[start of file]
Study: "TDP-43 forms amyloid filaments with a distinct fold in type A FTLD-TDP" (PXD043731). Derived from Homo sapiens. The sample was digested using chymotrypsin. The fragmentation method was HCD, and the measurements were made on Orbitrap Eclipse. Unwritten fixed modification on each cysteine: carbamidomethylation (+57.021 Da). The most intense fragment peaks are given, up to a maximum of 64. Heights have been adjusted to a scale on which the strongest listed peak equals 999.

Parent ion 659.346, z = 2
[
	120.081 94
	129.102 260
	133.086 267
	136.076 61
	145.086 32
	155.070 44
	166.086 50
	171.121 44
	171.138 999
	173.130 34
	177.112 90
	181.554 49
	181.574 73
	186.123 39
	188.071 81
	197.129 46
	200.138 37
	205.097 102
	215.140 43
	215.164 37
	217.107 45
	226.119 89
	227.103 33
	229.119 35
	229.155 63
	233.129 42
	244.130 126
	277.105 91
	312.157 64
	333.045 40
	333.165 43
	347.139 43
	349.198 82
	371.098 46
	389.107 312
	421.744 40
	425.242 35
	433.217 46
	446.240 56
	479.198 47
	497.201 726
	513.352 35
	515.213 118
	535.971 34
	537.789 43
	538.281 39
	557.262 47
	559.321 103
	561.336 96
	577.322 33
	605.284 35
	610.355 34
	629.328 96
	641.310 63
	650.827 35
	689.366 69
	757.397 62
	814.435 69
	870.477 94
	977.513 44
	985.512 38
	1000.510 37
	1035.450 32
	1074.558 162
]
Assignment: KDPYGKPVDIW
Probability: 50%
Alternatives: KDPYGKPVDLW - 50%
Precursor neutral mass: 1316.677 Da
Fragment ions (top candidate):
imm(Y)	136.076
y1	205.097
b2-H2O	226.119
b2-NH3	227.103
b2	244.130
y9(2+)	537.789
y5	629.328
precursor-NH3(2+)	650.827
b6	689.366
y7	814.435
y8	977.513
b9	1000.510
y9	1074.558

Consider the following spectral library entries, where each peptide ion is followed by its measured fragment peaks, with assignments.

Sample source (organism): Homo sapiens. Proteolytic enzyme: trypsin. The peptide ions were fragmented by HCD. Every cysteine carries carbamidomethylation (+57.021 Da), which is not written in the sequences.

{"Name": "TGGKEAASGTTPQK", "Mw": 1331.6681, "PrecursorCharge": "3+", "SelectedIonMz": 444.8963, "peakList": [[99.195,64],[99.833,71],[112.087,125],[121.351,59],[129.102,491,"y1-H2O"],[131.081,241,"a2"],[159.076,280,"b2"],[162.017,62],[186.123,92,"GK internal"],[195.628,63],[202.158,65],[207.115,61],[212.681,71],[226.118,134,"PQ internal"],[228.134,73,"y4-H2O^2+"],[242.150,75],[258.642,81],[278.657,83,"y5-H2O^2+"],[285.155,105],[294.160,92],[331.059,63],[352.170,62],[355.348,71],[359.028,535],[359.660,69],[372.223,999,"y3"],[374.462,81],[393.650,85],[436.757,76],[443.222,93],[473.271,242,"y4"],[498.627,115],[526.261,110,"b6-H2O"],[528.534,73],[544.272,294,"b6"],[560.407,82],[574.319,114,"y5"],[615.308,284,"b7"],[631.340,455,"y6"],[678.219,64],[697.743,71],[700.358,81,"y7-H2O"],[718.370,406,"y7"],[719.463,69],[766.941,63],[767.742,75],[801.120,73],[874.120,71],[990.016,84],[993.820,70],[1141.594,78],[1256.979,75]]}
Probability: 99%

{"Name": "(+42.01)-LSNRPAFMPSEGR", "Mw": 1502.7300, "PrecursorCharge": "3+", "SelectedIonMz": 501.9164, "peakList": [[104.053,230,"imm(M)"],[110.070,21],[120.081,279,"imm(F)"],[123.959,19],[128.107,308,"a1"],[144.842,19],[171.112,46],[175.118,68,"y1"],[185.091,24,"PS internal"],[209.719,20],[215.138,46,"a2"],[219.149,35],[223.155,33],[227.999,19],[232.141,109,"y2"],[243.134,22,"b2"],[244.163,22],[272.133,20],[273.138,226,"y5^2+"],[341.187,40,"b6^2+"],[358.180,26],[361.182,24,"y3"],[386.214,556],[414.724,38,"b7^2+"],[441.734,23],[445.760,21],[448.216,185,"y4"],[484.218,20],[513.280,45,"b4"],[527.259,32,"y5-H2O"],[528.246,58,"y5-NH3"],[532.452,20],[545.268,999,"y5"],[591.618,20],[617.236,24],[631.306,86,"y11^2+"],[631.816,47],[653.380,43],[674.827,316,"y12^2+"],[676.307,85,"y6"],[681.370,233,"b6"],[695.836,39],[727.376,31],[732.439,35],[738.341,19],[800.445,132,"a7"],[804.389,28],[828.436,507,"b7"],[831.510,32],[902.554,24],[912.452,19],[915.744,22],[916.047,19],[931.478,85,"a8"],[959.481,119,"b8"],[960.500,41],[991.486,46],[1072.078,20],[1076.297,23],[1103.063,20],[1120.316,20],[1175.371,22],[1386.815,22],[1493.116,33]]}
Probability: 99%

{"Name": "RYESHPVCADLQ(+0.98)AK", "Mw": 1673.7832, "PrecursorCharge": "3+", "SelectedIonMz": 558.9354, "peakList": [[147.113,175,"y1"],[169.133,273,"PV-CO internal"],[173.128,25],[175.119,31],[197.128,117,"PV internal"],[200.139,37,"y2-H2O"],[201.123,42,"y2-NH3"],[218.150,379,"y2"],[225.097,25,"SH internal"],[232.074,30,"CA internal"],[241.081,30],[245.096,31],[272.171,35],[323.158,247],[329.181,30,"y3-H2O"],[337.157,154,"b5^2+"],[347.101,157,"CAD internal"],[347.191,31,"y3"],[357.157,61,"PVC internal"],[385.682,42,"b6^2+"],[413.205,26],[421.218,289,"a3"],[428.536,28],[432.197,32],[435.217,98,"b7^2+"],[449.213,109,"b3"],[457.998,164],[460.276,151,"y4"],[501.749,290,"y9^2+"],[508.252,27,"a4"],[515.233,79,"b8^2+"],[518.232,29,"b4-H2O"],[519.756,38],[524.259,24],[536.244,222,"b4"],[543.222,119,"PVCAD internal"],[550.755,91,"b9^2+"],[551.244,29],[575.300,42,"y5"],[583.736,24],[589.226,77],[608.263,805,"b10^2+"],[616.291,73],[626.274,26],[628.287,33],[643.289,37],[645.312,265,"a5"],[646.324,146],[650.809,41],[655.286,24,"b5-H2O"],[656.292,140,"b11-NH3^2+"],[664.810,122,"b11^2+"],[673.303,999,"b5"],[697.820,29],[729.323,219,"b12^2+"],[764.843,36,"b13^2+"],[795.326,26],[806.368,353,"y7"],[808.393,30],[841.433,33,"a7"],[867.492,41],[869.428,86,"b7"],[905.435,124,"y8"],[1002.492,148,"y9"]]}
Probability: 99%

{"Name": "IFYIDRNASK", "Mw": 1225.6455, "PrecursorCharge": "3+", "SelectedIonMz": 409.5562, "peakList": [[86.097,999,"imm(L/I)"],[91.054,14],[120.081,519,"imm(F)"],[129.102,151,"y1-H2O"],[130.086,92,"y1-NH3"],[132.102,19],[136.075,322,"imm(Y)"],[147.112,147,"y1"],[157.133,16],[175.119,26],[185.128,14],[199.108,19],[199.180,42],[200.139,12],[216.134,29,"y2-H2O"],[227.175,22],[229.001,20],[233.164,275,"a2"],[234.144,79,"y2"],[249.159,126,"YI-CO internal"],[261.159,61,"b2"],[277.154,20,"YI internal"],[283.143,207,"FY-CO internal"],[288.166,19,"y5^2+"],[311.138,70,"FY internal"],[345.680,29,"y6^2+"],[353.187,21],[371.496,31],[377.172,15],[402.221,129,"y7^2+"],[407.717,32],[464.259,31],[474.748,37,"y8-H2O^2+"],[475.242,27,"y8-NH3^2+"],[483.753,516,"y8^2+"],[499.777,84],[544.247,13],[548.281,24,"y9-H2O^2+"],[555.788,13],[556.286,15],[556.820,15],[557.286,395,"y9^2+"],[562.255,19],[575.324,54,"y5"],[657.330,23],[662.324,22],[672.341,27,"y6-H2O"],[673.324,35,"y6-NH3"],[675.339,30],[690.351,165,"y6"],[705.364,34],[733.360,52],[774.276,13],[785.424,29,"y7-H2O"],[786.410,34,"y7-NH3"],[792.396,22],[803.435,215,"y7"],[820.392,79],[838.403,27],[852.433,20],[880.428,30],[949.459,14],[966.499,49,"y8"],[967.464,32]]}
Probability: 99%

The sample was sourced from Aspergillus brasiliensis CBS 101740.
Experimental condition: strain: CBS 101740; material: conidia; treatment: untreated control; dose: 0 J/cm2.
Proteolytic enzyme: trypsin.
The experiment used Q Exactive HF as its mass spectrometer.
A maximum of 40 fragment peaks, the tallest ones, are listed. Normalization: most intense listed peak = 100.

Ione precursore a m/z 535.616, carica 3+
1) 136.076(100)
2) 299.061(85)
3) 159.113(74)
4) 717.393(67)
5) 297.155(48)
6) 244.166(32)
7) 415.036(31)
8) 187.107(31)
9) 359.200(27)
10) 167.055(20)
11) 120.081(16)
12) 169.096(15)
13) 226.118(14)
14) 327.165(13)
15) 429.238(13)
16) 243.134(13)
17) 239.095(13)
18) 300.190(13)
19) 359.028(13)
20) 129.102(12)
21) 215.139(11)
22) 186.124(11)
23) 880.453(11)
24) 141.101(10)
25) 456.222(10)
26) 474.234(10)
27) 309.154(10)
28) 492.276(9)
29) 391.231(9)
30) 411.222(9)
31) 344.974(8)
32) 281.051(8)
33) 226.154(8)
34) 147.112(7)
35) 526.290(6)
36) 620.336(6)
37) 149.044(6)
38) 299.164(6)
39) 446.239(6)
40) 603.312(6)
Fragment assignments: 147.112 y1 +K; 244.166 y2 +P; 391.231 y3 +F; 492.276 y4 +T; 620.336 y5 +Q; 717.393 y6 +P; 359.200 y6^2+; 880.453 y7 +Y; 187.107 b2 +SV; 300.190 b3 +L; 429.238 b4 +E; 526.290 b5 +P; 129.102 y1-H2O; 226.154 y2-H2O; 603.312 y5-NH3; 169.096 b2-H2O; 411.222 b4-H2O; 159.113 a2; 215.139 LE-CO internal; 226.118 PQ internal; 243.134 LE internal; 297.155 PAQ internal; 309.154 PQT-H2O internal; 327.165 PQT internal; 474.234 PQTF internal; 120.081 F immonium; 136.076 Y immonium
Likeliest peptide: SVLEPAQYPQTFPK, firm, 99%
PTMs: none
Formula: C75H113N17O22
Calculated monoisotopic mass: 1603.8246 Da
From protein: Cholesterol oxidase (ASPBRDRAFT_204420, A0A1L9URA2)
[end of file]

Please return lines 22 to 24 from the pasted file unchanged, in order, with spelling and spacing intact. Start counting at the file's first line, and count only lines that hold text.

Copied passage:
	215.140 43
	215.164 37
	217.107 45